Exhibition on Rum community canceled in Turkish island of Gökçeada

Journalist Melike Çapan canceled her art exhibition “We Will Meet Again: The Memory of Imbros 1964” to be displayed in the Aegean Gökçeada island after it was targeted by the city council. Çapan’s exhibition focuses on the Rum community (Greeks) living on Gökçeada island, who was forced to migrate in 1964 and onwards after the rising tensions between Turkey and Greece.

Duvar English

Journalist Melike Çapan has announced that she had to cancel her art exhibition called “We Will Meet Again: The Memory of Imbros 1964” to be displayed in the Aegean island Gökçeada between Aug. 18 - Sep. 1, focusing on the Rum community (Greeks) on the island and their sufferings.

In a statement on Twitter on Aug. 9, Çapan said “We had to cancel the exhibition We Will Meet Again: A Memory of Imbros 1964 as a result of being targeted. I personally apologize to those who have been waiting for the exhibition.”

“Unfortunately, as a result of the targets of some groups on institutions, we decided to cancel the exhibition which is a step to confront the past and rebuild a common future. Our priority is that the society is not harmed in any way, regardless of language, religion or identity. We express our regret,” she added.

Çapan also told online news outlet Gerçek Gündem on Aug. 9 that “I spoke directly with the Gökçeada City Council chair, Bülent Aylı, who made a statement about me. Even though I wanted to explain the purpose of our exhibition to him, he expressed that they were not satisfied with the name 'We Will Meet Again'. He also stated that they were uncomfortable with the bringing of 1964 (events) to the agenda.”

Çapan said the council would file a criminal complaint about the exhibition if it would open. “Their claim is that I betrayed the state. In my 10 years of professional life, I have written many news, interviews and documentaries about minorities in Turkey, which is my area of expertise. I have never done this as a move against the state, but on the contrary, I have tried to be the voice of societies regardless of their religion, language or belief, without ignoring their rights. While a journalist presents accurate information to the public, they are also responsible for protecting that public. I am canceling the exhibition so that the Greek community on the island or in Istanbul is not harmed by this process.”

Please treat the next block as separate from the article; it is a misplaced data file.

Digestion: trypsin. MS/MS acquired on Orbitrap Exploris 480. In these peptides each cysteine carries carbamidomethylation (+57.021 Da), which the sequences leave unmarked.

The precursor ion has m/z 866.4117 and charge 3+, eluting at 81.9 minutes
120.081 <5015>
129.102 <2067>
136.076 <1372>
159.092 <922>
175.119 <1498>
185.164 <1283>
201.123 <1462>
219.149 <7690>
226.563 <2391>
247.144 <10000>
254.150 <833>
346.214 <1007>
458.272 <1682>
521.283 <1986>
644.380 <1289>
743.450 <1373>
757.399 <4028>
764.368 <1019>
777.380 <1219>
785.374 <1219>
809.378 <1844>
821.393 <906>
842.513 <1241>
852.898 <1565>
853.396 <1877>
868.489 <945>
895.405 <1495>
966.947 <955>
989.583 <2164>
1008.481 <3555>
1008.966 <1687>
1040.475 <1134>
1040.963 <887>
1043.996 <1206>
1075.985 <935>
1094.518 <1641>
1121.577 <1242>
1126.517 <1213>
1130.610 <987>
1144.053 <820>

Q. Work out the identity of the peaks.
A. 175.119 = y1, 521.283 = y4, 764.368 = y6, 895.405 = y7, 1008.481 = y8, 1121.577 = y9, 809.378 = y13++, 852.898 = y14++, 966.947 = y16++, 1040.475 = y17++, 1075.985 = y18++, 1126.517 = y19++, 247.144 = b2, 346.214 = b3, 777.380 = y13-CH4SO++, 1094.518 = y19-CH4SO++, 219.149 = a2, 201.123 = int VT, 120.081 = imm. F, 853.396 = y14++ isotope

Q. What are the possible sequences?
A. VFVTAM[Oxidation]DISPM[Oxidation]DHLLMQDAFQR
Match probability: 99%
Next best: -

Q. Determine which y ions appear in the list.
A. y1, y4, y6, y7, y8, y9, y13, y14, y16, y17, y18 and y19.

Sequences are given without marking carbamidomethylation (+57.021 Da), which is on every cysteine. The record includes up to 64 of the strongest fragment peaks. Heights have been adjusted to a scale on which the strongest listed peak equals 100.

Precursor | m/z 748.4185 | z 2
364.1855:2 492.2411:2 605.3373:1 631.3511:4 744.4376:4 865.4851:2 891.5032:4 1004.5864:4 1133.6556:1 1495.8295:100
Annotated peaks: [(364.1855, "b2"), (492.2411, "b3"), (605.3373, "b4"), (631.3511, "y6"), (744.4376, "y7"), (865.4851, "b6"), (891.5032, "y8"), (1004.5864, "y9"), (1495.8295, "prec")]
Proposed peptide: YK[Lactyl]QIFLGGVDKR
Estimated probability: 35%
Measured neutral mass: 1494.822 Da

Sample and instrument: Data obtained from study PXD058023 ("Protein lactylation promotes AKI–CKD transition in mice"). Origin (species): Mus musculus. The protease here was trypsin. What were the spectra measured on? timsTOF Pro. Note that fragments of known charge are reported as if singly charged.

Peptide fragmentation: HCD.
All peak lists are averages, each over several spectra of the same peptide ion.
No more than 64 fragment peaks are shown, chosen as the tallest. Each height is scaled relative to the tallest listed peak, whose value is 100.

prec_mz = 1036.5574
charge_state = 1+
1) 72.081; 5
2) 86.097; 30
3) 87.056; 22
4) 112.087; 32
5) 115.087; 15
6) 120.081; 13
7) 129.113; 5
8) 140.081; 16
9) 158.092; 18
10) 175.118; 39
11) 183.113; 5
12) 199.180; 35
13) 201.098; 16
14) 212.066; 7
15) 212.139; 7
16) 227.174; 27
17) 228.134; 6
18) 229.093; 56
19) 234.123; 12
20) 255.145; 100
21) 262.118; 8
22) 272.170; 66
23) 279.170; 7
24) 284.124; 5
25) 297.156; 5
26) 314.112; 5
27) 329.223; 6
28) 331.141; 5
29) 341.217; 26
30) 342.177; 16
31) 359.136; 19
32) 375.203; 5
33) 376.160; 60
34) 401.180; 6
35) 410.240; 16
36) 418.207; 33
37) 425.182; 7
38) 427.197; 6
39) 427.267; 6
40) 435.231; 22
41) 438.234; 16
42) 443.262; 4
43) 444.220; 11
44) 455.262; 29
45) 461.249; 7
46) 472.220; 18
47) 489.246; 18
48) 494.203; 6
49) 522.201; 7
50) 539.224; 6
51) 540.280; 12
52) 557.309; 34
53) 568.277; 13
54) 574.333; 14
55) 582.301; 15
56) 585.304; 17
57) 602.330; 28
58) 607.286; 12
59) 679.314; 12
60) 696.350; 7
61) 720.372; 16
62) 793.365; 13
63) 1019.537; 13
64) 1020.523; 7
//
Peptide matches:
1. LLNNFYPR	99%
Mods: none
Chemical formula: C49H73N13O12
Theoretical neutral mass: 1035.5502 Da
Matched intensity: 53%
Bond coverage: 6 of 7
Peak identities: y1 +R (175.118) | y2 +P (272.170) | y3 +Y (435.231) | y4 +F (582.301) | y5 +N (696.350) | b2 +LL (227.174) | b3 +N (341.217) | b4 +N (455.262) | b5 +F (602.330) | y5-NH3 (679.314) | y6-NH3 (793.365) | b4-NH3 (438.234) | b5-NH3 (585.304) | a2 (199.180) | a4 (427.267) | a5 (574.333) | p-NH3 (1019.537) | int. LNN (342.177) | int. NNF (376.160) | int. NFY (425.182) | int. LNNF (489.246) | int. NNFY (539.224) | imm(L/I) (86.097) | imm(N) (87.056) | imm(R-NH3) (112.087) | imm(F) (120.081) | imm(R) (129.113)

Accordingly, Gökçeada City Council head Bülent Aylı told a local news outlet that the exhibition is “full of insults and slanders.”

“While this exhibition, which primarily targets our state, is enthusiastically applauded by Greek and Greek-loving writers, illustrators and intellectuals; it offends the Turkish nation living on the island. Our state has opened primary, secondary and high schools in order to regulate the right to education of the Greeks living on the island. Greeks are more relaxed than they've ever been. Today, they live in peace compared to the suffering Turks in Western Thrace. Are there any churches in Gökçeada that were set on fire, demolished for various reasons, and made into taverns and pavilions? However, there are thousands of mosques in Greece like that,” Aylı claimed. 

He argued that “If we are going to discuss the 1964s in 2023, let's investigate the Ottoman Turks who disappeared suddenly on the island. Let's investigate the Greek islanders who gave de facto support to the British in the Gallipoli wars. If we see an offensive approach against our state and nation in this exhibition, we will bring the issue to the judiciary. No one can humiliate our state and our nation, especially on our land. Our state should also review the rights it has given to the Greeks.”

Çapan’s exhibition “We Will Meet Again: The Memory of Imbros 1964” focuses on the Rum community (Greeks), living on Gökçeada island, and their increased suffering after the rising tensions between Turkey and Greece.

As a result of the tensions on top of past troubles, Turkey decided to deport more than 10,000 Greeks living in Turkey in 1964.

Turkification policies, which started to be implemented in 1964, had more severe consequences in 1974 on Gökçeada island, the majority of whose population was Greek, such as being forced to migrate and the prohibition of Greek education. 

In a documentary included in the exhibition, the people living on the island describe their experiences during the 1964 period, how they had to leave their island, and what kind of life they had before they left, with their photographs from before 1964.

The island was officially called İmroz (Imbros) in Turkey until 1970.